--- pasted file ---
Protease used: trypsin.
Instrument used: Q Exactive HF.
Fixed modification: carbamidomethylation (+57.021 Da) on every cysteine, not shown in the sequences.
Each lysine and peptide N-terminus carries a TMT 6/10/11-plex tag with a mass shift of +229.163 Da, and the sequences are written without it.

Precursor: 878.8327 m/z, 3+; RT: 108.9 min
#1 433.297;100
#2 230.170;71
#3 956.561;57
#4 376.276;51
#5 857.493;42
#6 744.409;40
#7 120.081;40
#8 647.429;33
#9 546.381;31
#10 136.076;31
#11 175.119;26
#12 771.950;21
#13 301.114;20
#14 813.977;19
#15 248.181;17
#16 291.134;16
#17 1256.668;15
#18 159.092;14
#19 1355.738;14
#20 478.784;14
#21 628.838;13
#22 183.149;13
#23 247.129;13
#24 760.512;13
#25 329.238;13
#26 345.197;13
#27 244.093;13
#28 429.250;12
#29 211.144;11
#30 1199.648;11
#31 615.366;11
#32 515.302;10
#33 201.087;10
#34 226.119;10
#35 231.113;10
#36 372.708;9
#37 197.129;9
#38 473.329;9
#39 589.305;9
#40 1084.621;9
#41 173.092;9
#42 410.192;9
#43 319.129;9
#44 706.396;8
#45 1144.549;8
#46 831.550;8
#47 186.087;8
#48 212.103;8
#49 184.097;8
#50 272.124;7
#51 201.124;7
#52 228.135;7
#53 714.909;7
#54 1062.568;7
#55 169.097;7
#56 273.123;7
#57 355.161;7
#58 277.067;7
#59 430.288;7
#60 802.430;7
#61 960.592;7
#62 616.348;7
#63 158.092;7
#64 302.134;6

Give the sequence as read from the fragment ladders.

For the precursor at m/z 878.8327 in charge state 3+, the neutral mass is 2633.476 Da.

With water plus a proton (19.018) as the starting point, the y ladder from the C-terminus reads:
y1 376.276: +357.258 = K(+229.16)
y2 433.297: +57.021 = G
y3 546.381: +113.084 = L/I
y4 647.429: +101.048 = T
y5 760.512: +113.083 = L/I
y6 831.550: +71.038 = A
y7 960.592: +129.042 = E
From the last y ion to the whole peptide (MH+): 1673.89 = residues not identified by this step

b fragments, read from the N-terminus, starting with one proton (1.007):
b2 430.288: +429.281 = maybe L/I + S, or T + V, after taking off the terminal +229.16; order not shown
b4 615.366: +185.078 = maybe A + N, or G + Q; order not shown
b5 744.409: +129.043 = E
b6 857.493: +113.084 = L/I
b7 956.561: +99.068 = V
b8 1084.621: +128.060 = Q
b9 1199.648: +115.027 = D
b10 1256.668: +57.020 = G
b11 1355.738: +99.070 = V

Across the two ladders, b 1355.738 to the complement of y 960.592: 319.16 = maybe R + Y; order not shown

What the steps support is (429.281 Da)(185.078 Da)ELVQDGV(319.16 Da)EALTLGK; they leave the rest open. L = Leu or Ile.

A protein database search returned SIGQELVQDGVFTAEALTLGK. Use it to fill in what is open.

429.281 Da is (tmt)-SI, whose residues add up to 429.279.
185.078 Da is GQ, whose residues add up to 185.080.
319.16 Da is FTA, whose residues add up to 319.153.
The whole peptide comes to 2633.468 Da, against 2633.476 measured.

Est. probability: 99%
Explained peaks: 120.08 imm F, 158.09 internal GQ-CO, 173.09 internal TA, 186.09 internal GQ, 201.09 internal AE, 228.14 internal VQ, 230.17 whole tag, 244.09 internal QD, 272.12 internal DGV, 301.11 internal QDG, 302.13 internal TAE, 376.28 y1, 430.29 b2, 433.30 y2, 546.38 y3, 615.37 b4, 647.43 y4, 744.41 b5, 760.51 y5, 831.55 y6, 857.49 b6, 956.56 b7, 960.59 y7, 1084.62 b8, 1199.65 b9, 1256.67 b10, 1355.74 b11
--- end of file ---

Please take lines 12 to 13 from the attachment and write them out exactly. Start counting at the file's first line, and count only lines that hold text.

#7 120.081;40
#8 647.429;33